When my friend Nicole mentioned that 40 percent of what we do on a daily basis is habit, it really resonated. For several months, a small voice in my head had been telling me that I was eating too much sugar and that eliminating my nightly bowl of ice cream might be a smart way to make a positive change.
I have long looked forward to snuggling up on the sofa with a cold, creamy treat at the end of the day. Ice cream cones were not an unheard-of addition to my weekly grocery list. Dessert, generously scooped, was easily justified as a reward for eating pretty well all day and made the down time after a busy day a little more luxurious.
But after endless weeks of succumbing to the two-for-one grocery specials (they’re hard to pass up!) and not having much success with portion control, enough was enough. Curious to see if I’d feel better and wondering if I had the willpower to prevail, I decided to give up ice cream in all forms until a family trip to Florida, at that time a little over a month away. To increase the likelihood of success, I shared my plan with my sons. I figured they’d be more than happy to hold their mom accountable!
To fill the void over the first few weeks, I made my favorite smoothie—a chocolate peanut butter concoction that, though sounding decadent, is pretty darn healthy. And guess what? I didn’t miss the ice cream. In fact, when we visited the ice cream parlor in our Florida hotel the following month, I decided I was full. As someone who’s been known to save some of her dinner to make room for dessert, I considered this major progress.
I did enjoy ice cream later in the weekend, but when I returned home, I reverted to my trusted smoothie and the following healthier homemade fudge pops when craving a frozen fix. In order to make the more indulgent ice cream treat truly special, I decided to save it for the occasional outing with family or friends. Most importantly, I felt better and realized that I actually had the resolve to break a long-standing habit.
Several weeks later, I proudly reported to Nicole that I had replaced my nightly indulgence with healthier options. Because Nicole is a nutritionist, I wondered if my recipes would meet her approval. I was delighted when she considered it a worthy improvement, noting that the smoothie provides a protein, two carbohydrate servings and a healthy fat, and the popsicles are portion-controlled and antioxidant-rich with a hearty dose of protein.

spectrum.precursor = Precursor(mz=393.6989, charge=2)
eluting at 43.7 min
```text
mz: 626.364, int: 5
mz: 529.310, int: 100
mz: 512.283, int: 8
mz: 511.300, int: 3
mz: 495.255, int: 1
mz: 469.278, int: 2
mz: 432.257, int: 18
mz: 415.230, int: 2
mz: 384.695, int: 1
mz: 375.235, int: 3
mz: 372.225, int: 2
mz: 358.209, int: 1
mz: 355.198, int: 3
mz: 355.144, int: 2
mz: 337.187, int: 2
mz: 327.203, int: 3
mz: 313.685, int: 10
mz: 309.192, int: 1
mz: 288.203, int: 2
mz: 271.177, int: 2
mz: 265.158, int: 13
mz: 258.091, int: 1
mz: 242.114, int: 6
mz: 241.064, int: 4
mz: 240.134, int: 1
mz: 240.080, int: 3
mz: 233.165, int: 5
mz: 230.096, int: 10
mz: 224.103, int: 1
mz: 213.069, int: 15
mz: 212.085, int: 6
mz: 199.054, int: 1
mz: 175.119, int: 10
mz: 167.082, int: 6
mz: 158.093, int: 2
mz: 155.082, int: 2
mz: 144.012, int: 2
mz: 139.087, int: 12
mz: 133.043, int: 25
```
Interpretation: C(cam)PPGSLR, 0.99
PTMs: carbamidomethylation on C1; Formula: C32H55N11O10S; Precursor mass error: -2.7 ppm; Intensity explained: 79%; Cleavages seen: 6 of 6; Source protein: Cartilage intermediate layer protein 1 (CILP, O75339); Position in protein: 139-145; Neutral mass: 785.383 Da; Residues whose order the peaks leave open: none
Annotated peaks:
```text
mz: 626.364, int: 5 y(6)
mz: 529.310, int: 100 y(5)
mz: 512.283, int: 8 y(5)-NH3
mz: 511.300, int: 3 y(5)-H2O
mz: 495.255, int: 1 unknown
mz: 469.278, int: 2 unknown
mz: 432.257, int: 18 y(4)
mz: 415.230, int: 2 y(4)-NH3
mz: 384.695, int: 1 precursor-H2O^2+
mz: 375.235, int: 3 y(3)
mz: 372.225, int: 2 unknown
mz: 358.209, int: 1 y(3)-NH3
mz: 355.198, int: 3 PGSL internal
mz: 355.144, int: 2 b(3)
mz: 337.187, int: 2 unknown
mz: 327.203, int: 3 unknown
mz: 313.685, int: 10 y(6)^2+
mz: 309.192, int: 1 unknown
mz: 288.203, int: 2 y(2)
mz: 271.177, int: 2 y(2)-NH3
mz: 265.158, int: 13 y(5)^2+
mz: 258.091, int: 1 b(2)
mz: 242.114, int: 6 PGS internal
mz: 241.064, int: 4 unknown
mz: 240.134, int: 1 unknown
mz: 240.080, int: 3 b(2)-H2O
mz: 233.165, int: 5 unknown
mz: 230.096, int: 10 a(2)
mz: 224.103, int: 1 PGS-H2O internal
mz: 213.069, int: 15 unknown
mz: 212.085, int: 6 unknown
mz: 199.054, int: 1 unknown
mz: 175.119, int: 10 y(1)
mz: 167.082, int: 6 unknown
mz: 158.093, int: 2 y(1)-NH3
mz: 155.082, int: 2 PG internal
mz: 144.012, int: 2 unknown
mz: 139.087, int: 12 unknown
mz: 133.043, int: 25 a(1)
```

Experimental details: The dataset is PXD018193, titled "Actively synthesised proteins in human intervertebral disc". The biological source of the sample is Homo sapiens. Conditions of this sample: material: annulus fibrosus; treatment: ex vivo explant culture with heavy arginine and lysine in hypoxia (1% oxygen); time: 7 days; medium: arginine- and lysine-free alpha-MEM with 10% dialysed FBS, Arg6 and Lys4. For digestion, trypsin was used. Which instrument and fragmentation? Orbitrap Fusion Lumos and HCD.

In the face of so many temptations, it can be really hard to avoid our favorite treats, so I asked Nicole how she advises her clients in this regard. She said that we often make it more complicated than it needs to be. Instead of fixating on every calorie and gram of sugar, Nicole’s coaching advice is to first focus on good-for-you things, like protein, veggies, healthy fats, and smart carbs. Then if you still have room and can enjoy it guilt-free, enjoy a treat of choice in moderation. As someone who habitually saved room for dessert, this advice struck me as simple yet meaningful.
In that vein, Nicole doesn’t condemn ice cream or any other food as off limits. If a client isn’t reaching his goal, she might say that it’s time to either reduce the frequency or find a healthier substitution—like sorbet or a smoothie instead of ice cream, for example.
Nicole is a realist, and she’s a cheerleader, too. In her ongoing effort to educate and encourage sustainable behavior changes, Nicole shares daily nutrition tips with friends, family, and clients through her Facebook page, Nicole Cascio Hagen—and she welcomes interested readers to join the conversation.
So while you may see me, drippy ice cream cone in hand, at our favorite downtown ice cream parlor this summer, rest assured that I’ll be aiming for balance over the long haul!
Yield: 8 pops (about 1/2 cup per popsicle; yield may vary depending on molds used)
- 8 ounces semisweet bar chocolate, finely chopped, or 1-1/3 cups chocolate chips
- 1-1/2 cups low-fat milk (may substitute unsweetened almond milk or almond/coconut milk)
- 1/3 cup unsweetened cocoa powder
- 2 tablespoons granulated sugar
- 1 teaspoon vanilla
- 1/2 level teaspoon kosher salt (use a scant 1/2 teaspooon if using table salt)
- 1 cup 2% plain Greek yogurt
Place the chopped chocolate or chocolate chips in a medium-size glass mixing bowl or quart-size Pyrex measuring cup. Set aside.
Combine the milk, cocoa powder, sugar, vanilla and salt in a medium saucepan over medium heat. Whisk constantly until the cocoa is dissolved and the mixture comes to a simmer, 5 to 7 minutes. Immediately remove from the heat and pour the milk mixture over the chocolate. Let stand for 4-5 minutes, and then whisk until the chocolate is completely melted. Whisk in the yogurt until smooth and completely incorporated. Allow the mixture to cool completely.
Divide the mixture evenly among eight popsicle molds (about 1/2 cup per popsicle) and freeze until solid. Freezing overnight will help ensure the sticks don’t pull out of the popsicles while unmolding. Just before serving, briefly run the molds under hot water or dip in a glass of water to release the pops.
- If using wooden popsicle sticks with your molds, freeze the popsicles for 30 minutes (set a timer so you don’t forget), before inserting the sticks. The popsicles will be partially frozen at this point, ensuring that the sticks stand upright.